Part of the reason why the United Kingdom is such an attractive place to bet is that the bettors themselves don’t have to pay tax on their winnings. That’s not because the British government is immensely generous and doesn’t want to claim any tax money from betting as an industry, however. Instead, it’s because the betting companies have to pay the tax in a number of different ways, meaning the government gets its cut whilst punters enjoy the benefits.
The most obvious tax paid by betting companies is the Point Of Consumption Tax, which currently stands at 21%. Then there are other, less obvious taxes such as VAT and business rates. Bookmakers that have real world premises also have to pay around 15% on those, meaning that a good chunk of the money earned by bookies is paid into the system. They try to find ways to limit the damage, of course, but they still have to pay a good amount of tax, as we’ll explore further here.
Point Of Consumption Tax
The first place to start is with the Point Of Consumption Tax, which is a tax paid on bets wagered at the location that the bets are placed. The tax was introduced on the 1st of December 2014, coming about as part of new regulation introduced by Her Majesty’s Revenue & Customs. The reason for the Remote Gaming Duty, to give it its proper title, is that many companies moved their operations abroad in order to pay less tax, depriving the British government of that income.
The issue was that those companies were still offering their services to customers in the United Kingdom, which became even more prevalent thanks to the explosion of online gambling. The PoC Tax said that 15% duty had to be paid on all bets placed by UK-based customers, regardless of where in the world the online operated was located. Suddenly the companies that had moved operations to the likes of Malta and Gibraltar could no longer escape paying UK tax.
The Point Of Consumption Tax, or Remote Gaming Duty, saw companies paying 15% tax on the gross profits that they made through online betting. It was aimed at creating a more level playing field between the companies based in the United Kingdom and those based abroad when it came to paying taxes. It shifted the amount paid from the 1% on gross profit and 1% on turnover of fixed odds bets, both of which had previously been capped at £425,000.
In the budget of 2018 the government announced that the Remote Gaming Duty would be increasing from 15% to 21%. In essence, the increase in the RGD was decided upon in order to cover the shortfall that was expected to come in thanks to the maximum state reduction put in place on Fixed Odds Betting Terminals. As a result, the new 21% Point Of Consumption Tax was effective from the moment that FOBT stakes were reduced.
This new rate has been in place since April 2019, with the government making a u-turn over its initial plans to hold off on reducing the FOBT maximum stake until October 2019. It means that betting companies with an online presence have to pay 21% tax on the gross profits that they make through said online activities of British customers. Because of the nature of how the tax is structured, it means that all companies must pay that if they offer their services to bettors in the UK.
The Point Of Consumption Tax, which replaced the Point Of Supply Tax that came before it, is specifically for online companies. Whilst online gambling makes up a huge chunk of the market, it would be untrue to suggest that it’s the only part of the industry that gets taxed. When it comes to land-based operators, the amount of tax that they pay will differ depending on the size of the operation. The amount of money earned by said company dictates the tax amount paid.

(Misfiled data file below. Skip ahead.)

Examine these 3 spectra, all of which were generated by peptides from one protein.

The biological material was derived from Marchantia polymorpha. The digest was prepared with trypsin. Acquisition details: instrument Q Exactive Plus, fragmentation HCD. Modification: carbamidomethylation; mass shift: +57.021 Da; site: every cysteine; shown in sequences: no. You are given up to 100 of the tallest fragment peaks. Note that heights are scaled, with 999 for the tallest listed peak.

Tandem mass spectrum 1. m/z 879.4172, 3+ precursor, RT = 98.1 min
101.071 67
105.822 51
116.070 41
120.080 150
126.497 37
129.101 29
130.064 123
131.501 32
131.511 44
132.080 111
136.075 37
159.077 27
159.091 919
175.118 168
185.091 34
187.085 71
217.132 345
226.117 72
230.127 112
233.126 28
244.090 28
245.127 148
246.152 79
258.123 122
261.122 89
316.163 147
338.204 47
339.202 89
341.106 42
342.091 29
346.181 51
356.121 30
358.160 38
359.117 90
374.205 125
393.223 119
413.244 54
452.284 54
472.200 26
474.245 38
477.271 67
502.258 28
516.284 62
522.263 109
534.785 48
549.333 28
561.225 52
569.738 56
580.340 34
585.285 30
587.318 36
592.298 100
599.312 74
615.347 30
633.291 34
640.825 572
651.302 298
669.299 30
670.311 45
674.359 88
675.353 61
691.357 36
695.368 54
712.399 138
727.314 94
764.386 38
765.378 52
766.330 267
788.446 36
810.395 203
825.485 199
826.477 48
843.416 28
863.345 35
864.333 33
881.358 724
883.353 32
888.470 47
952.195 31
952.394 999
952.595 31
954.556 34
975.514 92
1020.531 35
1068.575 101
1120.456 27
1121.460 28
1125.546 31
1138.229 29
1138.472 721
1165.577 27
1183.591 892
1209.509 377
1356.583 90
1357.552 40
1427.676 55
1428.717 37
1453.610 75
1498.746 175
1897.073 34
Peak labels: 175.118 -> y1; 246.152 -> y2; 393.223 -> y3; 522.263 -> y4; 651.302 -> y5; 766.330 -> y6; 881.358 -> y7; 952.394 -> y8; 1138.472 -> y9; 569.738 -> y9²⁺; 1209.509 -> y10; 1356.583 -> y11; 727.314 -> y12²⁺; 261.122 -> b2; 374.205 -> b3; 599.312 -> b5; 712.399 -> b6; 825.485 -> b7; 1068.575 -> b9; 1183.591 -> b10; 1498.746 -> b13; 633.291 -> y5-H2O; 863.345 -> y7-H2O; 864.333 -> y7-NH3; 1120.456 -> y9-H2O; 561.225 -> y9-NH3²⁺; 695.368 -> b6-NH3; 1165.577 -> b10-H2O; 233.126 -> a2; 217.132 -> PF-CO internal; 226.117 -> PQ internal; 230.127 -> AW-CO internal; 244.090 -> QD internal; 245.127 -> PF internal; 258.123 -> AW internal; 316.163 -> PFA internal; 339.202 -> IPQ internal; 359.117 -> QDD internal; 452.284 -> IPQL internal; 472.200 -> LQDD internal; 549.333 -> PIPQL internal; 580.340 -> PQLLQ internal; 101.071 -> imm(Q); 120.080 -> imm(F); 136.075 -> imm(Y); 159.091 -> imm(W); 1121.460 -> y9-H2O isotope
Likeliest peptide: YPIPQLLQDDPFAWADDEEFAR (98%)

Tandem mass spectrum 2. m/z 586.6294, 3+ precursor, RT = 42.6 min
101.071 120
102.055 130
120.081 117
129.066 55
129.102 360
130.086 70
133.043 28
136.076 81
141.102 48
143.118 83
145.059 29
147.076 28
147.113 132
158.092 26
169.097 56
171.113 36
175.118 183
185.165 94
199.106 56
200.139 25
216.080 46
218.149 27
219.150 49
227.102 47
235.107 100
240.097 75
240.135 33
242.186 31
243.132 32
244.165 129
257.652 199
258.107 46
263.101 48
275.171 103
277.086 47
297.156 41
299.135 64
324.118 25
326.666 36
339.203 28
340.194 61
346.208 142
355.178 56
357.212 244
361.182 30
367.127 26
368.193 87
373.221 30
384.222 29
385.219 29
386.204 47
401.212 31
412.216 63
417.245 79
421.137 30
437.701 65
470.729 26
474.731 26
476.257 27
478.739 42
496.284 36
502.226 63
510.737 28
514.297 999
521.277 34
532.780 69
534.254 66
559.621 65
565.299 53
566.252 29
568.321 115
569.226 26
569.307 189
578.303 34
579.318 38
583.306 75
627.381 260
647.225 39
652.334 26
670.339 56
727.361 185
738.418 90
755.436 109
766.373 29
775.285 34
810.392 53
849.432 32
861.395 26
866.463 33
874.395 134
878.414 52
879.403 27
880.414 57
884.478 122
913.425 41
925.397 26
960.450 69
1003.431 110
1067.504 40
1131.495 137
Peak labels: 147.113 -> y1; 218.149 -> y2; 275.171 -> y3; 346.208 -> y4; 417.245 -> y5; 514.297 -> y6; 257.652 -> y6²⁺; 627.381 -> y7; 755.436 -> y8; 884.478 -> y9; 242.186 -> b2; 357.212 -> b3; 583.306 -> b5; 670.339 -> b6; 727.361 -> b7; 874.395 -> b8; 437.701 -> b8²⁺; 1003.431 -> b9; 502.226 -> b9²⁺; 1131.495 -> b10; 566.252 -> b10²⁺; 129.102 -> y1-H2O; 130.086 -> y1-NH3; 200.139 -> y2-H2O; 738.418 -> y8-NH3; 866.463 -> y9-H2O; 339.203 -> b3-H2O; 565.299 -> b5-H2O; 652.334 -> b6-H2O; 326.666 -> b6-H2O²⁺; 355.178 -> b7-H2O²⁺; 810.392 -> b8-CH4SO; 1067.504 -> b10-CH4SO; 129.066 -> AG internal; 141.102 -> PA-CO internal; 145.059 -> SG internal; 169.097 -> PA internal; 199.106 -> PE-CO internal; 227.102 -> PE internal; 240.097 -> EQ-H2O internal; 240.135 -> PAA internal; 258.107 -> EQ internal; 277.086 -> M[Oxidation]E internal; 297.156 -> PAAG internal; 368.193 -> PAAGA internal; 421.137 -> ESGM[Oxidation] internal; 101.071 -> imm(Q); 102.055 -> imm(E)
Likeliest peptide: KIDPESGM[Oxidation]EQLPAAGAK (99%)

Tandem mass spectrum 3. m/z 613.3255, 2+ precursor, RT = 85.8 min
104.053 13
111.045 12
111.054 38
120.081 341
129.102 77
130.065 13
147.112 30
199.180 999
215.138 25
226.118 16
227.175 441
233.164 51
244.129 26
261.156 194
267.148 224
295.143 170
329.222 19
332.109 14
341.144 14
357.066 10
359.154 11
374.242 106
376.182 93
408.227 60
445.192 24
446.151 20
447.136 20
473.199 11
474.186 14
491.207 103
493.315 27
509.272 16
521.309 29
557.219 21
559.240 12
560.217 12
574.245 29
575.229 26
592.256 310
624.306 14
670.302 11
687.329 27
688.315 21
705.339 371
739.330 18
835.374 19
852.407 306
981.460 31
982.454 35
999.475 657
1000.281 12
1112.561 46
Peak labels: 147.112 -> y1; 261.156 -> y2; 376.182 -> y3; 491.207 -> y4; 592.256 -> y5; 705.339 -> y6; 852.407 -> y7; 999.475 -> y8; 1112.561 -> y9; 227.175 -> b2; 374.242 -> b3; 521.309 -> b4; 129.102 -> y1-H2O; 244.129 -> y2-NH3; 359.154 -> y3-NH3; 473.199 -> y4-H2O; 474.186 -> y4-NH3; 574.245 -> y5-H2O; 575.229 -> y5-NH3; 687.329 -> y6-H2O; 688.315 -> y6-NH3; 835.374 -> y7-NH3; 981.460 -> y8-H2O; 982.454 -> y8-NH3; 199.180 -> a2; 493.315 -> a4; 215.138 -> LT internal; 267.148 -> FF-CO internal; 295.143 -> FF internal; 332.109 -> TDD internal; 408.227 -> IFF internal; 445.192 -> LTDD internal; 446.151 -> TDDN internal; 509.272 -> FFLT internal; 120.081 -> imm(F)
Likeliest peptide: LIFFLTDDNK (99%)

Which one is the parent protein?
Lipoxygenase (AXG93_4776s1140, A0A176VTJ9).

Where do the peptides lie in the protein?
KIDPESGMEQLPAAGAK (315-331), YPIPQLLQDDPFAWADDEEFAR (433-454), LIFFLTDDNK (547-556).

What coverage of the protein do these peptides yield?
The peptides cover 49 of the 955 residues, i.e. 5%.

Lottery operators, for example, have to pay 12% of all stake money in tax thanks to the Lottery Duty. Sports betting, meanwhile, is taxed at 15%. Slots can be taxed anything from 5% to 25% depending on how much is earned through slot machines, whilst profits from the likes of blackjack, poker and roulette is taxed at between 15% and 50%. The success of the games is largely what dictates how much the profits will be taxed at.
In reality, there are three different taxes that companies either based in the United Kingdom or offering their services to UK-based customers. Depending on the services offered, companies will have to pay one or more of the following:
- General Betting Duty
- Pool Betting Duty
- Remote Gaming Duty
Obviously we’ve already covered the Remote Gaming Duty, with the General Betting Duty being payable on profits earned from the likes of bets on horse and dog racing, spread bets, bets placed on an enhance and so on. Pool Betting Duty, as the name suggests, is payable on profits from bets on non-fixed odds wagers that are not on horse and dog racing. Horse and dog pool bet profits have to pay the General Betting Duty instead. Here’s how the rates work:
- Pools Betting Duty is paid at 15%
- General Betting Duty is paid at 15% for fixed odds and totalisator bets
- GBD is 3% for financial spread bets
- GBD is 10% for other spread bets
- GBD is 15% on commission charge for exchange betting
Finally, any ‘game of chance’ is exempt from paying value added tax. This includes the likes of Spot The Ball competitions, which are popular but do not require tax to be paid on profits. The game of chance ruling applies to any game of pure chance and any game that sees a combination of chance of skill, with whist being the example provided by the government. There are a number of other gambling options that are also exempt from paying Value Added Tax.